Natural Parks in Andalusia
Los Alcornocales Natural Park Cadiz Malaga
Los Alcornocales Natural Park
Los Alcornocales Natural Park – The Cork Oak Natural Park
Cádiz – Málaga
List of Villages in Los Alcornocales Natural Park:
Alcalá de los Gazules, Algar, Algeciras, Arcos de la Frontera, Benalup-Casas Viejas, Benaocaz, Castellar de la Frontera, El Bosque, Jerez de la Frontera, Jimena de la Frontera, Los Barrios, Medina-Sidonia, Prado del Rey, San José del Valle, Tarifa, Ubrique and Cortes de la Frontera.
In Los Alcornocales Natural Park there is a complex group of hills where it is developed, in excellent state of conservation, the largest cork forests in the Iberian Peninsula and one of the most important in the world. This tree of Mediterranean character, with bare looking due to the thinning of the cork, is one of the most representative of our forests and has achieved this privileged position thanks to the rational utilization of this resource, exploited since time immemorial.
The natural attraction of this Park does not end here, since it has some exceptional gallery forests, capable of transporting us to subtropical regions nowadays absent in the European continent, being composed of typical species of these environments that have found in this place a suitable shelter to develop. They are located in the so-called “coverings”, deep and narrow valleys cut by rivers.
The 167,767 hectares that occupies Los Alcornocales Natural Park are distributed from Tarifa, in the south area of Cádiz to Cortes de la Frontera in the northwest of Málaga. Most of them are colonized by oaks, sometimes mixed with olive trees, oaks, oak trees … depending on moisture conditions and the kind of substrate. The cork oak tree is typical of the Mediterranean basin which has become unique adaptations to survive in this climate. It has deep roots to get water more easily and leaves have a hard cuticle that prevents from excessive transpiration and therefore water loss through the surface. Finally, the cork bark acts as a protective layer against the fire, as in the Mediterranean region there is a high risk of fire during the summer.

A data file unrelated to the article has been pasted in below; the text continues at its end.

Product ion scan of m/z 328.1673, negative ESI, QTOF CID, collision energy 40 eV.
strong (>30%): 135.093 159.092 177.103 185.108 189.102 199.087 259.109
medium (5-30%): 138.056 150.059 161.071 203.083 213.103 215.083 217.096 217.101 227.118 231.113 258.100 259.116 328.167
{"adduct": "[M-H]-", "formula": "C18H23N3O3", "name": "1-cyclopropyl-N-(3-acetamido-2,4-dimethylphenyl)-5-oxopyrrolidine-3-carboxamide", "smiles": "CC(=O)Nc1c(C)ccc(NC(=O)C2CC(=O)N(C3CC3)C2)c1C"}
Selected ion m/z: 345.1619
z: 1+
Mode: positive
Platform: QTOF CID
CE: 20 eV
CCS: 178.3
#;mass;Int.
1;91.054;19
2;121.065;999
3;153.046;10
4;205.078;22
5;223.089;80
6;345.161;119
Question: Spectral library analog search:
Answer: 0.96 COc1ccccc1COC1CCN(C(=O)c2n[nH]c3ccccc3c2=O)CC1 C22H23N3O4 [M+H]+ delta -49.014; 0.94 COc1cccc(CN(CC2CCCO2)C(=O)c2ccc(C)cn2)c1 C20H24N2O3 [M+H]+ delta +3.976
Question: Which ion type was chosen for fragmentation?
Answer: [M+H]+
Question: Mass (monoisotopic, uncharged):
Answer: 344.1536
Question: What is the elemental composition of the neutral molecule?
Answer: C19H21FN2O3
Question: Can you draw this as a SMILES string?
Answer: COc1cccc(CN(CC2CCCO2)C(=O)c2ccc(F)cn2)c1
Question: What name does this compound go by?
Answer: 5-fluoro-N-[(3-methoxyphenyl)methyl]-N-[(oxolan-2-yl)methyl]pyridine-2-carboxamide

The shrub that colonizes the slopes is usually the result of the degradation of native forest, consisting of gall oaks and oaks. But sometimes it is developed on windswept surfaces or on very poor soils where the forest can not succeed. It is made up of mastic trees, rock roses, heathers, lavenders, spurge flax and hawthorns, among other typical species of the Mediterranean climate.
These mountains have great wealth in birds of prey, a total of 18 species. The better adapted to this type of forest are the booted eagles, snake buzzards and short-toed buzzards, goshawks, sparrow hawks and tawny owls. In the slabs and cliffs of the mountains are located (Cock-of-the-rock) rupícolas as the common vulture, Egyptian vulture, Bonelli’s eagle, owls, peregrine falcons and kestrels.
The coverings are real subtropical forests, nowadays disappeared from the European Continent except in Turkey and Spain. These valleys carved by the river channels are composed of laurel, rhododendron, hazel, durum, alder, accompanied by holly, ferns and rare specimens in our forests. The fauna living in these streams is composed of dippers, kingfisher, sand martins, etc.
Huntings are one of the main economic resources of Los Alcornocales Natural Park. Among the games we can find the deer that finds in these lands its southernmost distribution, and that due to the isolation of the rest of peninsular towns has evolved into an annual cycle different from the rest of Spain, losing the antlers in late September so it has a special hunting period. The deer has been reintroduced recently, as well as the fallow deer and the Spanish Ibex that inhabit these places but not have been introduced for large hunting.
Human presence in Los Alcornocales Natural Park dates back to ancient times, as indicated by the paintings found in the slabs of the mountains. Later Mediterranean, Phoenician and Greek settlers, landed on these shores establishing business contacts with the Indians. Romans transformed the forests and founded towns such as Oboa (Jimena de la Frontera) and Lascuta (Alcalá de los Gazules). In the Modern Age forests were preserved by the Muslims who carried out conservation works. However, the battles that ravaged these lands gave rise to a repetition of indiscriminate logging.
The population is distributed in nuclei of different sizes. Ubrique, located in the northeast of the Park, has as main activity the tanning of the skin with a flourishing market. The municipal area of Alcalá de los Gazules is important both for its historic artistic nucleus as for the old mill buildings, huts and country estates.
The extraction of the cork is an ancient resource that nowadays is done very similar. Corkage period must coincide with the highest vegetative activity so that the tree will recover as soon as possible. It is carried out by teams who live in the bush for the duration of the operation. Skilled workers make the “stripping” and pile up the “buddies” that will be move through cavalry so that later they will be weighed and sorted. Together with this action it is carried out the rearing of pig, goats, cows and untamed livestock.
The local, rich and delicious cuisine is linked to farm products such as thistles, bass, snails, mushrooms, accompanied by rich venison, wild boar and partridge, all seasoned with aromatic herbs that grow spontaneously such as bay, oregano, pennyroyal, etc..
The craftsmen are dedicated especially to the harness, palm and wood, highlighting the feeding troughs made in ash wood.
Path of Mojon de la Vibora
Photos from the 06/05/2018, area of El Ramblazo and El Parralejo.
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